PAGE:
Choosing the Right Power of Attorney to Protect Your Assets

"Before you sign a power of attorney document you should carefully review the document."  - Erica M. Erickson

“Before you sign a power of attorney document you should carefully review the document.” – Erica M. Erickson

by Erica M. Erickson, Attorney at Law

It is a sad and unfortunate reality that many seniors each year lose thousands of dollars or more in cash and other assets to the person, often a family member, who they trusted to be their financial power of attorney. To avoid this situation, it is important to understand what a power of attorney is. Generally, when you sign a power of attorney document you authorize another person (known as your “agent”) to act on your behalf, often with regard to financial transactions. The power of attorney document is very flexible and you have many options to customize the types of decisions you authorize your agent to make on your behalf, such as giving your agent the power to buy and sell real estate for you, allowing your agent to make gifts of your money and assets to others, and giving your agent the power to take and spend your money.

You also have the ability to decide when this power becomes effective. It can become effective immediately while you are still alive and able to make your own decisions; or you can make it effective only for a certain period of time, such as if you decide to take a two-week-long vacation to Europe; or you can decide to make it effective only in the event that you become incapacitated or unable to make your own decisions, such as if you end up in a coma or if you are diagnosed with a medical condition that renders you unable to make financial decisions for yourself.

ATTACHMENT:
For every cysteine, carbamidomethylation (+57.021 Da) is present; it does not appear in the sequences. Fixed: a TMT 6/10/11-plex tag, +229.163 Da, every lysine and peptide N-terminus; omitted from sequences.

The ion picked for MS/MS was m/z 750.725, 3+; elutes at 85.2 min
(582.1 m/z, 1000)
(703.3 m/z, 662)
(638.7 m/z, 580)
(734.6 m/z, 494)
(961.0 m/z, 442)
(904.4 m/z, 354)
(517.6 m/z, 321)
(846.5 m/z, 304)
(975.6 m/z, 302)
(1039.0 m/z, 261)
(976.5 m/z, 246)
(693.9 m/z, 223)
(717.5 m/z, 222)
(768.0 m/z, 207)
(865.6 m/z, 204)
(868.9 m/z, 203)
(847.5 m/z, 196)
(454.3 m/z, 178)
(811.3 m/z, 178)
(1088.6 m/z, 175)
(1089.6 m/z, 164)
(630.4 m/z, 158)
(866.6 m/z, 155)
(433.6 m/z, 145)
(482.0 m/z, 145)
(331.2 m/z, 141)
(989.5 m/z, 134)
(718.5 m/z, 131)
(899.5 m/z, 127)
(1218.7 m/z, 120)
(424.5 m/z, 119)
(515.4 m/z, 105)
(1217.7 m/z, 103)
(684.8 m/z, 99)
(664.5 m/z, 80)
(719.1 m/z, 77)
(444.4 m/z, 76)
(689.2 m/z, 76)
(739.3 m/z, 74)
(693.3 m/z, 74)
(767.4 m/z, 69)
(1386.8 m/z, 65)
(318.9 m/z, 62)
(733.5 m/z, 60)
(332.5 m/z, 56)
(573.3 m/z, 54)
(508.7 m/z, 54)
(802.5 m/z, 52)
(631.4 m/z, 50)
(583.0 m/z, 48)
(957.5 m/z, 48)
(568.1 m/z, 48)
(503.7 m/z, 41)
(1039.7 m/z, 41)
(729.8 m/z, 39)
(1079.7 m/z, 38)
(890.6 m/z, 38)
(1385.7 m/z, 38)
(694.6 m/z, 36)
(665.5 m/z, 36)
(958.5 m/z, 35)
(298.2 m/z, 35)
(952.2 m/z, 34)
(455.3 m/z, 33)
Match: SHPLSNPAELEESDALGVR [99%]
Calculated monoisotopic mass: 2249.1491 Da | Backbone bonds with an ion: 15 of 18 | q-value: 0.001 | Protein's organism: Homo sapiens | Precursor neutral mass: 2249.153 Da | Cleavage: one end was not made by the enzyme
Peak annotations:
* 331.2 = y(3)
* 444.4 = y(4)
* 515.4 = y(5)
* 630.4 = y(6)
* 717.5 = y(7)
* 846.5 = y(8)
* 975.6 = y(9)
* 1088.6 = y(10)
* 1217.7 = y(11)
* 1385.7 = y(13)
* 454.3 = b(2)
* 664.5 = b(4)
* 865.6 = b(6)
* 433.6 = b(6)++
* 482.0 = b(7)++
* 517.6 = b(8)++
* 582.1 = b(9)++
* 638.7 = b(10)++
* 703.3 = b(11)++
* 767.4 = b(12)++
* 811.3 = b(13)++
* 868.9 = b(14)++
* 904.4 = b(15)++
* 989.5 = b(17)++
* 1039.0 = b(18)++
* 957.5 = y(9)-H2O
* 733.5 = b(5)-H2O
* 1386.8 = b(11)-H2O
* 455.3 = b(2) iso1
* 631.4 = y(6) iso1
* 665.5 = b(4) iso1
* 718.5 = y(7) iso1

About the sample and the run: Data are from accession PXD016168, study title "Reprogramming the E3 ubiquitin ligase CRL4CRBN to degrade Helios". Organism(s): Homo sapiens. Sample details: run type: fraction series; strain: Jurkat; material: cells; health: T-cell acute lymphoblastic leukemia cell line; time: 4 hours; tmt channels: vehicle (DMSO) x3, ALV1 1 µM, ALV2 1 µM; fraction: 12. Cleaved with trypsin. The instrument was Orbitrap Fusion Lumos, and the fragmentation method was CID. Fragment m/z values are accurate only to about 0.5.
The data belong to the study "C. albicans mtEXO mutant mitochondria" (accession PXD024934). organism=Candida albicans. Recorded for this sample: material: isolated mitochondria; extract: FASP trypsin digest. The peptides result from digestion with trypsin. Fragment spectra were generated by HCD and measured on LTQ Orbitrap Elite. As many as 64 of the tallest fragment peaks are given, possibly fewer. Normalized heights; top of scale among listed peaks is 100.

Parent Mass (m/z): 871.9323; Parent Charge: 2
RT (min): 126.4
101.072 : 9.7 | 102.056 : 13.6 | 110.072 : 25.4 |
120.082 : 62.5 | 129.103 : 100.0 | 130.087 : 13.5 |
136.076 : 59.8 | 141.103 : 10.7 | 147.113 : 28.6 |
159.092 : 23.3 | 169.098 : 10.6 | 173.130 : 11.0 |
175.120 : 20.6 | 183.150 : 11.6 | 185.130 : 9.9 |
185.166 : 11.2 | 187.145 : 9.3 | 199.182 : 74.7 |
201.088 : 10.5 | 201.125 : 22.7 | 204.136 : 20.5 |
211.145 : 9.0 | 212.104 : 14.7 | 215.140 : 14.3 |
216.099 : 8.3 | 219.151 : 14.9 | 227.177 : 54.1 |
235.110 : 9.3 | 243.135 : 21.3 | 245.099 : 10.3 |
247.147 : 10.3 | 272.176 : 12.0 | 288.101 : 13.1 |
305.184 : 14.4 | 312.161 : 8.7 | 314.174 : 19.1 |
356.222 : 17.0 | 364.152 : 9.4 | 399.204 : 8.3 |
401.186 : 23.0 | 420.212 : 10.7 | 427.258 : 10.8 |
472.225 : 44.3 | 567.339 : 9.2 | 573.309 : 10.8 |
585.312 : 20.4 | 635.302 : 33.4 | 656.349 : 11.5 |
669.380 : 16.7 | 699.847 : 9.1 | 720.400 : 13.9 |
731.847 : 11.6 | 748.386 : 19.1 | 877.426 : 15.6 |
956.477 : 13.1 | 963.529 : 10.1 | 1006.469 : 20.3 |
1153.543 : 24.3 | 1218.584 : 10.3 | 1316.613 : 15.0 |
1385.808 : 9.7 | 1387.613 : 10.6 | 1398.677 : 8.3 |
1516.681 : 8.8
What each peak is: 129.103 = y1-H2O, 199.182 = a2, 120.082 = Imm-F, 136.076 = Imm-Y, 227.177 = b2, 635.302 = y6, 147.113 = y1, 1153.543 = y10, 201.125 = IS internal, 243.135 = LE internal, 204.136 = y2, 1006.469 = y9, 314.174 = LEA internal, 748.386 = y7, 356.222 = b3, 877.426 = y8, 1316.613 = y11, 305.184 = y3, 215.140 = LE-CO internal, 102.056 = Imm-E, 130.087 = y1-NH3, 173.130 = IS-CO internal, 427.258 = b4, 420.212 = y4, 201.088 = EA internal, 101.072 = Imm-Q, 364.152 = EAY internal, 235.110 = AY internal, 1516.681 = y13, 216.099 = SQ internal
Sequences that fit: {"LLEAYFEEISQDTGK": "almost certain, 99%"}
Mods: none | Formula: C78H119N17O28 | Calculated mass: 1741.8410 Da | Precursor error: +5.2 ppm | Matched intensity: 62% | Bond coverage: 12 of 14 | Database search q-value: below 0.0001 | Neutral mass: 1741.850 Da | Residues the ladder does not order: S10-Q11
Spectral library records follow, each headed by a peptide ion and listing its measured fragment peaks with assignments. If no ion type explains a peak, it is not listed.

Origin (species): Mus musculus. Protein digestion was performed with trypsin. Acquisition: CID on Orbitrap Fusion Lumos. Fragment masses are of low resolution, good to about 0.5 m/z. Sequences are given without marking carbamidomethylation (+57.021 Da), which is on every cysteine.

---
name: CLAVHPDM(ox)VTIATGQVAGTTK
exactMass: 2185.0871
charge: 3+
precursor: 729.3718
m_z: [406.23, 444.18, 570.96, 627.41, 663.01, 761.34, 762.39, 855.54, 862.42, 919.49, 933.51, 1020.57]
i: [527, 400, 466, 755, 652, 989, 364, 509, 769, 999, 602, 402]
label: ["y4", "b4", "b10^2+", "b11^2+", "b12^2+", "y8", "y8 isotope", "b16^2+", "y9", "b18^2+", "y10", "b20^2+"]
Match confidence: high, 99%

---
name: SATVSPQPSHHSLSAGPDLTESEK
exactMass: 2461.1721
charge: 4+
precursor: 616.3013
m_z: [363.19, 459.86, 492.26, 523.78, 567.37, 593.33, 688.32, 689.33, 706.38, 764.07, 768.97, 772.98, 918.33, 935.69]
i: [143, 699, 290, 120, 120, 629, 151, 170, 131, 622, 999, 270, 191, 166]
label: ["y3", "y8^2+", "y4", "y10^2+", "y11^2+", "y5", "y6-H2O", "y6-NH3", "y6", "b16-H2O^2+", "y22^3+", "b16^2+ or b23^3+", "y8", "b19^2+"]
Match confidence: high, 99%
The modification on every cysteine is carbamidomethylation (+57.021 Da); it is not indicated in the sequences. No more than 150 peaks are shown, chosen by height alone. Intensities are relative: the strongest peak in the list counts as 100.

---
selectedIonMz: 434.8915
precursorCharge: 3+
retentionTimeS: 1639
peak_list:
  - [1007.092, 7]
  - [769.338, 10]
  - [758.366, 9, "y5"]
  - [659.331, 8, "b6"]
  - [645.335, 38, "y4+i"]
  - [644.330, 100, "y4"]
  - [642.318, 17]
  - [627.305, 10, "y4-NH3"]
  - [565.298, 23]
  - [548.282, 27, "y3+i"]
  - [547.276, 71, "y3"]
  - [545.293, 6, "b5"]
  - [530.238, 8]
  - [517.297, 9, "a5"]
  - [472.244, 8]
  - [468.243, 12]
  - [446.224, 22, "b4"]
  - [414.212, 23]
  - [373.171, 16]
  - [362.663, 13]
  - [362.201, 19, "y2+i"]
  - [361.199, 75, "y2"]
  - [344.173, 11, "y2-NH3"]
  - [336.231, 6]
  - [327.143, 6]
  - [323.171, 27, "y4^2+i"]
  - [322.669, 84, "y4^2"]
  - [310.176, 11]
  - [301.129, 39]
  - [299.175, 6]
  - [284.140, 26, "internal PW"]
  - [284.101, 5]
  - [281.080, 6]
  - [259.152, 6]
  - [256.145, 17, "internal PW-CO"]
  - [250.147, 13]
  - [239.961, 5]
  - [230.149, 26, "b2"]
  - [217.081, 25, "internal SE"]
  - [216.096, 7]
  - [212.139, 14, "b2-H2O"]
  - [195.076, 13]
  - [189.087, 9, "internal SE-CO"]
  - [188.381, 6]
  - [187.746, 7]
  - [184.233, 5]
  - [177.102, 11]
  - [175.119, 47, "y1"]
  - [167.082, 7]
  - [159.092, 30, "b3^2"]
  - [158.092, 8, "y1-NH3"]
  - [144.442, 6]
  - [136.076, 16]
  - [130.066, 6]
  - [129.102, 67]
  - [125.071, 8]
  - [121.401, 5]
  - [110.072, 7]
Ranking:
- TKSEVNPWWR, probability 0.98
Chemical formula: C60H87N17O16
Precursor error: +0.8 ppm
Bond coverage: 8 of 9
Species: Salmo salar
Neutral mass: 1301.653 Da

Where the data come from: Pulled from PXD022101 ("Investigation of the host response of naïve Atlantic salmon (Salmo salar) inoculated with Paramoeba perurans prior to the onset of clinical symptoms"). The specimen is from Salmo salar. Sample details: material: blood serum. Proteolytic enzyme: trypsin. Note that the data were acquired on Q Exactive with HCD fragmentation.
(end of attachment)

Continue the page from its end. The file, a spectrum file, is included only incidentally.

Before you sign a power of attorney document you should carefully review the document to ensure that it becomes effective when you want it to, that it grants your agent only the powers you want that person to have, and most importantly, you should be sure to only grant a power of attorney to a person you fully trust to handle your money and assets in a responsible manner, with your best interests in mind.

Note: A health care power of attorney is a different document that relates to health care decisions and will be discussed in a future blog post.

This article was written by Erica M. Erickson, an Elder Law and Estate Planning Attorney at Strauss & Associates in Hendersonville, North Carolina. Erica can be reached at (828) 696-1811 or erica@strausslaw.com and she is happy to answer any questions you may have or to provide you with a free consultation regarding your estate planning needs, including Medicaid planning, wills, trusts, and more.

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